Fourth, "How long am I going to use it for?"  If you can get by without it during the couple months you might use it, your money might be better spent elsewhere.  I got a baby robe because it was cute, but it didn't fit for long and I usually just ended up wrapping them up in a towel anyway.  I think I wanted a photo op more than I wanted my baby to have a robe.  Also, baby towels aren't a need.  Your average towel works just fine, plus baby towels tend to be pastel.

Fifth, ask your friends what they found useless and what they could do without.  New products keep coming out, so it's even better to ask friends who are recent parents.  I discovered tiny burp cloths were pointless.  Think hand towel or even bigger.  Our wipe warmer ended up drying out the wipes and after a while, you change your baby wherever instead of putting them on the perfect changing station next to their matching crib.

Sixth, "Will my older children break this?"  Yes, they will.  My friend loaned a baby swing to us and I found my 6-year-old daughter sitting in it not once, but three times so far.  It's still working, but the bar that goes over the baby bouncy seat broke off.  None of my kids will admit to who did it.  We also had a swing years ago that played music, which was optional, but my toddler at the time wouldn't stop turning it on.  It's a pointless, annoying feature and I'm capable of playing my own music. We had a brand new portable crib in great condition, but my boys leaned on it and cracked parts until it was unstable.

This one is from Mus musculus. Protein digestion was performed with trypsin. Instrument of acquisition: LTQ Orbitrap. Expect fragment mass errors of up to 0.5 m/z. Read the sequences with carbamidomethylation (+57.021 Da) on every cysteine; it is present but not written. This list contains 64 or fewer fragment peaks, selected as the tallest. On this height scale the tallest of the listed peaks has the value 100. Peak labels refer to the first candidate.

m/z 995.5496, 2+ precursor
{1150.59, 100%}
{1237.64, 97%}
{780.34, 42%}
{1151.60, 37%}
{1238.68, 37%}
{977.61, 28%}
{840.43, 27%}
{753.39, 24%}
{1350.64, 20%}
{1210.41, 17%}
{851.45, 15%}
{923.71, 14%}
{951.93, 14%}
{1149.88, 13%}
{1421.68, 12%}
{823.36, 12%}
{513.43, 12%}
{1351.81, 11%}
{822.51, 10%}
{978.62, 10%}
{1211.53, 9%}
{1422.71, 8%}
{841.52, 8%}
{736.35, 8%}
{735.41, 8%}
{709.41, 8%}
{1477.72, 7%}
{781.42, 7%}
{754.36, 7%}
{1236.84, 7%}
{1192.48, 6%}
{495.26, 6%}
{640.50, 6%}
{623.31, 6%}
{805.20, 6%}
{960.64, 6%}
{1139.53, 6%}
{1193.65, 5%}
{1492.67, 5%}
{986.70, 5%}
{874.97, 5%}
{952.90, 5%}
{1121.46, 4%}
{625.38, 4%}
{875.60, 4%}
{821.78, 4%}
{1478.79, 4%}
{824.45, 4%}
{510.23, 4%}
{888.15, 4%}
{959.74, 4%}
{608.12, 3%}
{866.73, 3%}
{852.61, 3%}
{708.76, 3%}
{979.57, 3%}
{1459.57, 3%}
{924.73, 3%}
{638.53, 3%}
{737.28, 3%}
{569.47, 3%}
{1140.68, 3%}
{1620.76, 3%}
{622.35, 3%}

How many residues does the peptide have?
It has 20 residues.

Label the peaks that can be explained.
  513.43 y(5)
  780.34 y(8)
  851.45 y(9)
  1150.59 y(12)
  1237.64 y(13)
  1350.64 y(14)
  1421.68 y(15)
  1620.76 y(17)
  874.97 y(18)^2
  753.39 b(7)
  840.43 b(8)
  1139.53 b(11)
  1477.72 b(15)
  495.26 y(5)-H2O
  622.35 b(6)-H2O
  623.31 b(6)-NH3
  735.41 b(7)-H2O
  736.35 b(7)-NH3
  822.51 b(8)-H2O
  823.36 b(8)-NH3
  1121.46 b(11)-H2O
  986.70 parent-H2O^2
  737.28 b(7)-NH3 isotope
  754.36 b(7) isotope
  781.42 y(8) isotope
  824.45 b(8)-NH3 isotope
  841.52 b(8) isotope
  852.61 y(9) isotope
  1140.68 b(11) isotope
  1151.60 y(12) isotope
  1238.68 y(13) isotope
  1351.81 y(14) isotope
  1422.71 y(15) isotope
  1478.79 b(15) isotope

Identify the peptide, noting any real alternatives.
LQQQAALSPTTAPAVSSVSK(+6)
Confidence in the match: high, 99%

Seventh, "Will I use this again?"  As cute as some baby products are, you might want to go gender neutral unless you don't care if your future little boy is being carried around in a pink car seat.

As a parent, what products were the most or least useful to you?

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Thursday, December 18, 2014

Parenting in a Materialistic World

With the holidays quickly approaching, you may be spending a lot of your time thinking about and buying presents. If you are like many parents, you wonder if all this focus on material gifts might tend to make kids have a more materialistic mindset as adults. New research can shed some light on these questions.

A recent study examined 700 adults and asked them about how their parents used material goods in their parenting practices. In sum, three parenting practices were found to be associated with greater materialism:

- rewarding children with gifts

- giving gifts as a way of showing affection

- punishing children by taking away possessions

In the study materialism was defined as believing that success in life is defined by the number of material goods they owned. Interestingly, the authors also found a link between parental rejection and materialism. Individuals who said they felt their parents did not have time for them or were disappointed in them were more likely to rate higher on measures of materialism. This link is particularly interesting as it hints at the notion (although the research did not address this) that parents who were rejecting may have used material items as a substitute for spending time and establishing a warm relationship with their children.